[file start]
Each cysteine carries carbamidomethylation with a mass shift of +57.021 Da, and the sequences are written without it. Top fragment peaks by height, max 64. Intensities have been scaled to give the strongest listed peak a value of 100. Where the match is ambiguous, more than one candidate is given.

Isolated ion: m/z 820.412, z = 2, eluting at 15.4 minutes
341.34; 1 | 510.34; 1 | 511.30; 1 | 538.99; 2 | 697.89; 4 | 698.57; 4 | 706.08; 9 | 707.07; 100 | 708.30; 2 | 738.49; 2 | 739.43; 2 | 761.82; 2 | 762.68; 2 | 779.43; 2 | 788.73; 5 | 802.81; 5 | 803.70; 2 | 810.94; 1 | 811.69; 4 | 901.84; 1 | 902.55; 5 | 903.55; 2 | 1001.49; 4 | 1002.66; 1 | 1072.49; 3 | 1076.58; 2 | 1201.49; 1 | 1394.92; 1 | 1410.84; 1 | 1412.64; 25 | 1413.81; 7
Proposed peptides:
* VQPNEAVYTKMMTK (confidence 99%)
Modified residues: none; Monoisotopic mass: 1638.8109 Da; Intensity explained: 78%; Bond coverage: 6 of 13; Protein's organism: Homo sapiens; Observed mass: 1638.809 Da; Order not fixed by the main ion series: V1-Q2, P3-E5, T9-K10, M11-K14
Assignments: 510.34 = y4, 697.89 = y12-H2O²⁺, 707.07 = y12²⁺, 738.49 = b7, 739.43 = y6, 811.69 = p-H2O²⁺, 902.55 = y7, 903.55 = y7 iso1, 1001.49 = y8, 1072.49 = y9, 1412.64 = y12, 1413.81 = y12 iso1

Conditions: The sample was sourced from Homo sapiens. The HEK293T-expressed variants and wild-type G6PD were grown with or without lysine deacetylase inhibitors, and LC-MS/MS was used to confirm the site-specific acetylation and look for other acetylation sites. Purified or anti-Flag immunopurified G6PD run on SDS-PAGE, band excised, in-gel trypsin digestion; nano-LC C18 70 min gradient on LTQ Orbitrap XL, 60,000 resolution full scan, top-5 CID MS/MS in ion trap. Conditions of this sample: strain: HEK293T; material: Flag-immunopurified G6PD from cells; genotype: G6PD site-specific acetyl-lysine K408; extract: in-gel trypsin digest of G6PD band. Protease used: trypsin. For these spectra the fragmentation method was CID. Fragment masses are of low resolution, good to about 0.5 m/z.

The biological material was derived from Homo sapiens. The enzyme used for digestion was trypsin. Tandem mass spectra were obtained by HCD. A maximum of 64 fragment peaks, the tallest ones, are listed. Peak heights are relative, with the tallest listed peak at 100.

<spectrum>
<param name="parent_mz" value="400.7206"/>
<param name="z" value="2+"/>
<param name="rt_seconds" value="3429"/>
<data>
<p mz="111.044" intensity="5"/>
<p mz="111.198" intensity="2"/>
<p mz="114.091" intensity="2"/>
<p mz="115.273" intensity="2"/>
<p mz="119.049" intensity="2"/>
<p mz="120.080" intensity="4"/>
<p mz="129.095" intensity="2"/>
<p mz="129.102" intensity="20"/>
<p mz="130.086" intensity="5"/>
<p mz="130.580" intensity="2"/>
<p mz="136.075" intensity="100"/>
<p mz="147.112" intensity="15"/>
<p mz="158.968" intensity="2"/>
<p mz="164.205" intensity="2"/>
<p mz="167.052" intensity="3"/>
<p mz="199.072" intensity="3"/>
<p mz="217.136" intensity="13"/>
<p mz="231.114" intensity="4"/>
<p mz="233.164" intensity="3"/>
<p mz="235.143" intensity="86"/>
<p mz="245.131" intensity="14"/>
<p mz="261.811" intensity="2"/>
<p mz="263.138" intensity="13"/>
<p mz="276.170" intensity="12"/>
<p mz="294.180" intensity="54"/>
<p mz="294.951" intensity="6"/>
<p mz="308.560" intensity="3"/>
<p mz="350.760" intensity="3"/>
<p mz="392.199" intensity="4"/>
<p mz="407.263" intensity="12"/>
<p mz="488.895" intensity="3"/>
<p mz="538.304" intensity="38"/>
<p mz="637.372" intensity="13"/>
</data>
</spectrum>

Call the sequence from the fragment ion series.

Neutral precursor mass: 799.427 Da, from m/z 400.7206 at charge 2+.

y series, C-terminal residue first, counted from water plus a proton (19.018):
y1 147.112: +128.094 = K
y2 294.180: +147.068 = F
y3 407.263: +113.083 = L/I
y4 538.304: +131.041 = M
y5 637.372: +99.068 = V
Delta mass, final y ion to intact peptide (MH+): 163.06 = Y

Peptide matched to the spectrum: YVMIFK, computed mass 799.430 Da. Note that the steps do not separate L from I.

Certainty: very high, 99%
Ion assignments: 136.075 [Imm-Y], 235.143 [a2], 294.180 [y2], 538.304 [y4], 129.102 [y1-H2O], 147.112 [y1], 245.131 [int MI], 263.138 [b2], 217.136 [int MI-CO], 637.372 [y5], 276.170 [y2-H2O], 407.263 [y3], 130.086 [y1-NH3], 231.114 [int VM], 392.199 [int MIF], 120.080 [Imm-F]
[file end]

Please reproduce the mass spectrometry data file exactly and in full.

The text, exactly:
Each cysteine carries carbamidomethylation with a mass shift of +57.021 Da, and the sequences are written without it. Top fragment peaks by height, max 64. Intensities have been scaled to give the strongest listed peak a value of 100. Where the match is ambiguous, more than one candidate is given.

Isolated ion: m/z 820.412, z = 2, eluting at 15.4 minutes
341.34; 1 | 510.34; 1 | 511.30; 1 | 538.99; 2 | 697.89; 4 | 698.57; 4 | 706.08; 9 | 707.07; 100 | 708.30; 2 | 738.49; 2 | 739.43; 2 | 761.82; 2 | 762.68; 2 | 779.43; 2 | 788.73; 5 | 802.81; 5 | 803.70; 2 | 810.94; 1 | 811.69; 4 | 901.84; 1 | 902.55; 5 | 903.55; 2 | 1001.49; 4 | 1002.66; 1 | 1072.49; 3 | 1076.58; 2 | 1201.49; 1 | 1394.92; 1 | 1410.84; 1 | 1412.64; 25 | 1413.81; 7
Proposed peptides:
* VQPNEAVYTKMMTK (confidence 99%)
Modified residues: none; Monoisotopic mass: 1638.8109 Da; Intensity explained: 78%; Bond coverage: 6 of 13; Protein's organism: Homo sapiens; Observed mass: 1638.809 Da; Order not fixed by the main ion series: V1-Q2, P3-E5, T9-K10, M11-K14
Assignments: 510.34 = y4, 697.89 = y12-H2O²⁺, 707.07 = y12²⁺, 738.49 = b7, 739.43 = y6, 811.69 = p-H2O²⁺, 902.55 = y7, 903.55 = y7 iso1, 1001.49 = y8, 1072.49 = y9, 1412.64 = y12, 1413.81 = y12 iso1

Conditions: The sample was sourced from Homo sapiens. The HEK293T-expressed variants and wild-type G6PD were grown with or without lysine deacetylase inhibitors, and LC-MS/MS was used to confirm the site-specific acetylation and look for other acetylation sites. Purified or anti-Flag immunopurified G6PD run on SDS-PAGE, band excised, in-gel trypsin digestion; nano-LC C18 70 min gradient on LTQ Orbitrap XL, 60,000 resolution full scan, top-5 CID MS/MS in ion trap. Conditions of this sample: strain: HEK293T; material: Flag-immunopurified G6PD from cells; genotype: G6PD site-specific acetyl-lysine K408; extract: in-gel trypsin digest of G6PD band. Protease used: trypsin. For these spectra the fragmentation method was CID. Fragment masses are of low resolution, good to about 0.5 m/z.

The biological material was derived from Homo sapiens. The enzyme used for digestion was trypsin. Tandem mass spectra were obtained by HCD. A maximum of 64 fragment peaks, the tallest ones, are listed. Peak heights are relative, with the tallest listed peak at 100.

<spectrum>
<param name="parent_mz" value="400.7206"/>
<param name="z" value="2+"/>
<param name="rt_seconds" value="3429"/>
<data>
<p mz="111.044" intensity="5"/>
<p mz="111.198" intensity="2"/>
<p mz="114.091" intensity="2"/>
<p mz="115.273" intensity="2"/>
<p mz="119.049" intensity="2"/>
<p mz="120.080" intensity="4"/>
<p mz="129.095" intensity="2"/>
<p mz="129.102" intensity="20"/>
<p mz="130.086" intensity="5"/>
<p mz="130.580" intensity="2"/>
<p mz="136.075" intensity="100"/>
<p mz="147.112" intensity="15"/>
<p mz="158.968" intensity="2"/>
<p mz="164.205" intensity="2"/>
<p mz="167.052" intensity="3"/>
<p mz="199.072" intensity="3"/>
<p mz="217.136" intensity="13"/>
<p mz="231.114" intensity="4"/>
<p mz="233.164" intensity="3"/>
<p mz="235.143" intensity="86"/>
<p mz="245.131" intensity="14"/>
<p mz="261.811" intensity="2"/>
<p mz="263.138" intensity="13"/>
<p mz="276.170" intensity="12"/>
<p mz="294.180" intensity="54"/>
<p mz="294.951" intensity="6"/>
<p mz="308.560" intensity="3"/>
<p mz="350.760" intensity="3"/>
<p mz="392.199" intensity="4"/>
<p mz="407.263" intensity="12"/>
<p mz="488.895" intensity="3"/>
<p mz="538.304" intensity="38"/>
<p mz="637.372" intensity="13"/>
</data>
</spectrum>

Call the sequence from the fragment ion series.

Neutral precursor mass: 799.427 Da, from m/z 400.7206 at charge 2+.

y series, C-terminal residue first, counted from water plus a proton (19.018):
y1 147.112: +128.094 = K
y2 294.180: +147.068 = F
y3 407.263: +113.083 = L/I
y4 538.304: +131.041 = M
y5 637.372: +99.068 = V
Delta mass, final y ion to intact peptide (MH+): 163.06 = Y

Peptide matched to the spectrum: YVMIFK, computed mass 799.430 Da. Note that the steps do not separate L from I.

Certainty: very high, 99%
Ion assignments: 136.075 [Imm-Y], 235.143 [a2], 294.180 [y2], 538.304 [y4], 129.102 [y1-H2O], 147.112 [y1], 245.131 [int MI], 263.138 [b2], 217.136 [int MI-CO], 637.372 [y5], 276.170 [y2-H2O], 407.263 [y3], 130.086 [y1-NH3], 231.114 [int VM], 392.199 [int MIF], 120.080 [Imm-F]